- Finally, follow up, follow up, follow up, and follow up some more. Start calling. Keep calling. Calling five to ten people a day is a must, or do what you can. Learn what media want by asking them to tell you what they want, and get that information to them. If you learn what the media want and give the media what they want, they'll give you what you want—free publicity. Don't expect it to come to you; go out and make it happen. Act—Do it. Do it. Do it some more. And don't ever stop doing it.
Internet editor Dana Schwartz of Bookreporter.com backs up Krupin. "The first thing you need to do is write a press release," she says. "Next, think carefully about your book's audience—who do you intend to read your book? Do research at bookstores, newsstands, and on the Web to see where your book would be best placed."
According to Schwartz, Bacon's Reference, an extensive guide to magazines and newspapers (available at larger libraries and directly from Bacon via 1-800-621-0561) can "help you decide what publications to send your books to since they are organized by type and location."
For traditional book reviews, most magazines and newspapers require lengthy lead-time. "Meaning they usually need your book about three to four months in advance," Schwartz says. "Weekly magazines and newspapers have shorter lead times of three to four weeks. Online sites vary, but often have very short and flexible lead times. Online sites are usually the least rigid, since they can put up almost unlimited content and change it easily and quickly."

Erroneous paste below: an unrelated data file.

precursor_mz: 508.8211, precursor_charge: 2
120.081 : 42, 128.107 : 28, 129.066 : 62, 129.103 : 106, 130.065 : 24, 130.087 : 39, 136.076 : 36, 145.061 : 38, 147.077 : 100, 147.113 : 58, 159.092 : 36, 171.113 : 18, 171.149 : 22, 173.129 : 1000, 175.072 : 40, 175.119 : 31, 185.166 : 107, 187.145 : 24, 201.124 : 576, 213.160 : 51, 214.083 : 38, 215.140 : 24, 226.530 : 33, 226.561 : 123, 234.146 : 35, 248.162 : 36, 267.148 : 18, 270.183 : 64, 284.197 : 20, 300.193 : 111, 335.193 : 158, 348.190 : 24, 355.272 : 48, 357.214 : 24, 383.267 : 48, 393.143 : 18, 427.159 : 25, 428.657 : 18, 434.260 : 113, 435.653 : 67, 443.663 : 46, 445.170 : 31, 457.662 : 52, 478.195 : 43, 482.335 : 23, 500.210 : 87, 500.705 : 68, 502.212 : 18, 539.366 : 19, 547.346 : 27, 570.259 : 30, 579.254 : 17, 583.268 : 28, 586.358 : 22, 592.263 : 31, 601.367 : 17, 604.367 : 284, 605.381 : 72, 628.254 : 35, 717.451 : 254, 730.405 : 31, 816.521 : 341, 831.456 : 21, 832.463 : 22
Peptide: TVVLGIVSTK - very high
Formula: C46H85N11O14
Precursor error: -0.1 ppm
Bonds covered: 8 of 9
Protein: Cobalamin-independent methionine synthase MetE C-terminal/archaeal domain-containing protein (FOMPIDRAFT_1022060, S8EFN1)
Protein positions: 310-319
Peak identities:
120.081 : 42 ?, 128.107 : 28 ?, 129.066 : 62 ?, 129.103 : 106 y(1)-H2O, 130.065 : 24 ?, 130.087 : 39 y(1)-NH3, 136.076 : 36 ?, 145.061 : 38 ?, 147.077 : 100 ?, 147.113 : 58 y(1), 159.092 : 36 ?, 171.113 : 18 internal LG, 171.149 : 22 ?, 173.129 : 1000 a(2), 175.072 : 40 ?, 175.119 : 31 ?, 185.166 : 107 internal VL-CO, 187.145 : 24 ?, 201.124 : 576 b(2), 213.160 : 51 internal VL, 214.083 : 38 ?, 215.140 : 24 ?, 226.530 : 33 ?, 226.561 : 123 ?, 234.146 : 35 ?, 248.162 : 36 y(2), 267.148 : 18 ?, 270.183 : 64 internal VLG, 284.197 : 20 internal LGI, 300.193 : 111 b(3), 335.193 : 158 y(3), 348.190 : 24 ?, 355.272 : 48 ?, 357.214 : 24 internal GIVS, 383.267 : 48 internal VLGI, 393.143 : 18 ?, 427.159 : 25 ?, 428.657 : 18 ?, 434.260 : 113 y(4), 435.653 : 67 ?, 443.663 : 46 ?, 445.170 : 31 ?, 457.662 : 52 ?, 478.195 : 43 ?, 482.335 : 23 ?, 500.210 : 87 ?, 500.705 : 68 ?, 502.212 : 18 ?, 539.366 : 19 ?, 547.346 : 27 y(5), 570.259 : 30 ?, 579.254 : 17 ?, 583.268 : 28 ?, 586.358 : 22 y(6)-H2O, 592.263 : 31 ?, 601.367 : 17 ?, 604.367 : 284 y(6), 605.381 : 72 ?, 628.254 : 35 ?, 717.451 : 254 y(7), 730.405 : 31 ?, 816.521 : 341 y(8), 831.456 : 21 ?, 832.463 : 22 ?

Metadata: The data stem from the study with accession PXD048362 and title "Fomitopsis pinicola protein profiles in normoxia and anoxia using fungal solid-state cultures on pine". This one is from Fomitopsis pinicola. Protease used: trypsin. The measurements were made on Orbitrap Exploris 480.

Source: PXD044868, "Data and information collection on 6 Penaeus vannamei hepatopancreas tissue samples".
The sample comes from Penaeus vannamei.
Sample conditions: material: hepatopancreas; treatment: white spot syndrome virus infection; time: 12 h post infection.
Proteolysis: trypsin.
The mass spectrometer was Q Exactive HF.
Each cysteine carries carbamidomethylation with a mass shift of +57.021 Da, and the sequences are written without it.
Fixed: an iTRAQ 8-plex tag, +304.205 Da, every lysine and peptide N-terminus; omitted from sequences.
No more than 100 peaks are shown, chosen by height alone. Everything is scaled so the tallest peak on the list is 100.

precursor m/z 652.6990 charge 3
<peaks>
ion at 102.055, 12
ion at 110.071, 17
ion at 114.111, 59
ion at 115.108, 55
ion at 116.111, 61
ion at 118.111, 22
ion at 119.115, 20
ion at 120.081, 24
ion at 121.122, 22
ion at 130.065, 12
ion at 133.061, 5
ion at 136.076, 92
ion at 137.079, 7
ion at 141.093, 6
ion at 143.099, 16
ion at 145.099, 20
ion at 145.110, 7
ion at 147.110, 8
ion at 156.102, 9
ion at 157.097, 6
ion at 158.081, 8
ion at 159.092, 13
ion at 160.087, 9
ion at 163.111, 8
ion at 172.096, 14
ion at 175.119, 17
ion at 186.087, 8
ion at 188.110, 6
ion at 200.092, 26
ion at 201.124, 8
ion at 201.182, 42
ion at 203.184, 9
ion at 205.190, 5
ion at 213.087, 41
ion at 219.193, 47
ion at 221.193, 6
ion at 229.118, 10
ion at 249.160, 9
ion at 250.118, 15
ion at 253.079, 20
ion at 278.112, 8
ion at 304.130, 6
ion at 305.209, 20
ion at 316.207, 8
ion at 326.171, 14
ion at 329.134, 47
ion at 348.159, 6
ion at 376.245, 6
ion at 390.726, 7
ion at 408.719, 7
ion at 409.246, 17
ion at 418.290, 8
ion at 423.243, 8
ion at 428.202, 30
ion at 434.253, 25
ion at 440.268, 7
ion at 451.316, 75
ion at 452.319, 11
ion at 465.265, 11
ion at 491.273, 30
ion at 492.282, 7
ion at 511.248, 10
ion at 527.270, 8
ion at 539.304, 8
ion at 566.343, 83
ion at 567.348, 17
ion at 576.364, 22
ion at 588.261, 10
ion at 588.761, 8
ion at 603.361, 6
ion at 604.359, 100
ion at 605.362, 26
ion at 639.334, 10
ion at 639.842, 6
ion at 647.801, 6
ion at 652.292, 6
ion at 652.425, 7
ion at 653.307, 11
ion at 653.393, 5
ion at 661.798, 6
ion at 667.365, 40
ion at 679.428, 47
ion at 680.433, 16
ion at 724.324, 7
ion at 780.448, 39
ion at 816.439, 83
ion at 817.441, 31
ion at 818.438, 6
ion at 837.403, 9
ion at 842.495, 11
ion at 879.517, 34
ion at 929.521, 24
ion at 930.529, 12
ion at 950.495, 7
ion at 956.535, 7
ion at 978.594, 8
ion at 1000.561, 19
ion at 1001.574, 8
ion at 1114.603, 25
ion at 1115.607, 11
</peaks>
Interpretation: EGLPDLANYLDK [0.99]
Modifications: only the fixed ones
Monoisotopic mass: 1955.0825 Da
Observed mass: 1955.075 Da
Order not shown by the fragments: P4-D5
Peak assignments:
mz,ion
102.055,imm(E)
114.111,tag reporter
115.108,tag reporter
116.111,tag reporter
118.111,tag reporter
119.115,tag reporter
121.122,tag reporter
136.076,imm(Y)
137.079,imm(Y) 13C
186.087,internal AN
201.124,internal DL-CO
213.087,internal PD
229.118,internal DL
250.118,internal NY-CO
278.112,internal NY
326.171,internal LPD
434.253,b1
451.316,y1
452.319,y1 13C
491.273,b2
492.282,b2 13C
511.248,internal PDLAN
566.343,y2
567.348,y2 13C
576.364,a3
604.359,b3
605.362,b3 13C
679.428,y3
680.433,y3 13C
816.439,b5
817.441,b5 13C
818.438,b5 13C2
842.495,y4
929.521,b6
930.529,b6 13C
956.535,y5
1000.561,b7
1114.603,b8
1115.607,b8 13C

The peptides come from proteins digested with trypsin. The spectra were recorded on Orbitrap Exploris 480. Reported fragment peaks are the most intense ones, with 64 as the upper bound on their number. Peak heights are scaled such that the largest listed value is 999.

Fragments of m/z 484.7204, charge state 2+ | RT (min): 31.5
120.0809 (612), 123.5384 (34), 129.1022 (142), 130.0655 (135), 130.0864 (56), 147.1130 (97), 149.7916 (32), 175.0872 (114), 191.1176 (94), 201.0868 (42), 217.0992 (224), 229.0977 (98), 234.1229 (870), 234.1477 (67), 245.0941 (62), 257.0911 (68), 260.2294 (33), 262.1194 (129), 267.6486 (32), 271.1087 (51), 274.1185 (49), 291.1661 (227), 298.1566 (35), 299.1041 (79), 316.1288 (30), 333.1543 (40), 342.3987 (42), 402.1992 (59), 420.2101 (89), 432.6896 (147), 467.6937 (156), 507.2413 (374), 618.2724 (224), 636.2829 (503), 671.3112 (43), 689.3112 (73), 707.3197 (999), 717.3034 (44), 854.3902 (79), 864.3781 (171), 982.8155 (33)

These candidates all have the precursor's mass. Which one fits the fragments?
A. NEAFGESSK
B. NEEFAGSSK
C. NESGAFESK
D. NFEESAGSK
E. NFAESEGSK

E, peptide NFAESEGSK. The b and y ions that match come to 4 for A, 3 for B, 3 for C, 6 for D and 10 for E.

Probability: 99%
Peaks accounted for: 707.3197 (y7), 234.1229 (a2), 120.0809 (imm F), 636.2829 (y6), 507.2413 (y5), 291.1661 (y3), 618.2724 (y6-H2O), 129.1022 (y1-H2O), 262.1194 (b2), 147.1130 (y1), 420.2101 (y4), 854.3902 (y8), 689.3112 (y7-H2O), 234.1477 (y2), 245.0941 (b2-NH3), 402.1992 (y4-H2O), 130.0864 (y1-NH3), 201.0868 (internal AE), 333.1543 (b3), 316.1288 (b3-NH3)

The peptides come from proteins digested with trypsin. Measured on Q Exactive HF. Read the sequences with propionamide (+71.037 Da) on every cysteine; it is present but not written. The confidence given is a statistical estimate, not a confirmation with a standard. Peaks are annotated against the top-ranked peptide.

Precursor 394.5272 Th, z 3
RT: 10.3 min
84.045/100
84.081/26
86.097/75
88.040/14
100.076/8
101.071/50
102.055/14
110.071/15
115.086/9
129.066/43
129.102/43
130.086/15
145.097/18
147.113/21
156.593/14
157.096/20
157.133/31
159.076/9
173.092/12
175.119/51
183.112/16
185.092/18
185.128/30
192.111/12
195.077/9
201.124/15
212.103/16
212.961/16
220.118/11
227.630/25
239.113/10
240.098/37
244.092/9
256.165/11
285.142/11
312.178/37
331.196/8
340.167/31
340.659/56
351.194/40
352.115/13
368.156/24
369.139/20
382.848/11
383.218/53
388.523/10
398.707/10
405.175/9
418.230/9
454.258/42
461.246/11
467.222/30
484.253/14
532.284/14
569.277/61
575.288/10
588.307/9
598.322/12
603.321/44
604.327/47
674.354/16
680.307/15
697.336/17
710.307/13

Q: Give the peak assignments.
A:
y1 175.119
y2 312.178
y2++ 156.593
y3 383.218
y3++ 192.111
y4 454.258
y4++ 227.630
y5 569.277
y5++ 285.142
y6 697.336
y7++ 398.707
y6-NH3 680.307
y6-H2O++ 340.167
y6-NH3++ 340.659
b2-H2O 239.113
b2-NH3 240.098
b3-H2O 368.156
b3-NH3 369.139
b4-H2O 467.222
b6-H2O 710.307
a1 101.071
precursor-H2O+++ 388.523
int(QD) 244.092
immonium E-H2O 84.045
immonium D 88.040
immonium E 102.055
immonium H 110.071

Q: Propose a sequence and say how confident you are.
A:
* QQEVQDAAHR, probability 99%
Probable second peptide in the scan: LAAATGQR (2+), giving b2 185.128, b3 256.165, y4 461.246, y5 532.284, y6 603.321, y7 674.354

Schwartz agrees with Westmiller on her assessment of online reviews. "Internet sites are a wonderful place for first-time or lesser-known authors because there is so much more room online. Web sites can review more books than the average magazine or newspaper. So browse the Web aggressively and send your press release to as many sites as possible via e-mail."
Follow-up is important, Schwartz says, but walk softly. "Be gracious, polite, and persistent, but don't hound the reviewer. Call to make sure the reviewer received the book and ask how and when future contacts should be made."
Horn Book Publications Editor-in-Chief Roger Sutton agrees. "In the happy rush of completing a book and having it published, writers can forget that theirs is just one of thousands of books delivered [to reviewers] each year."
Be patient, Sutton says. And remember, "Reviewers don't write negative reviews to make authors feel bad. At the same time, we don't write starred reviews to make authors happy. Ideally, the author doesn't come into it at all, and each book is allowed to stand or fall on its own merit."
A reviewer's obligation is to the book reader. A feature editor's first priority is timely, distinctive news. Your goal—give both everything they need to heartily welcome your book into the newsprint fold. Because once your book is seen, sales will soon follow.
Kelly Milner Halls is a full-time freelance writer based in Spokane, Washington. Her articles and book reviews regularly appear in Booklist, Book Links, BookPage, Book Magazine, BookReporter.com, the Denver Post, the Atlanta Journal Constitution, the Chicago Tribune, Writer's Digest, and dozens of other publications.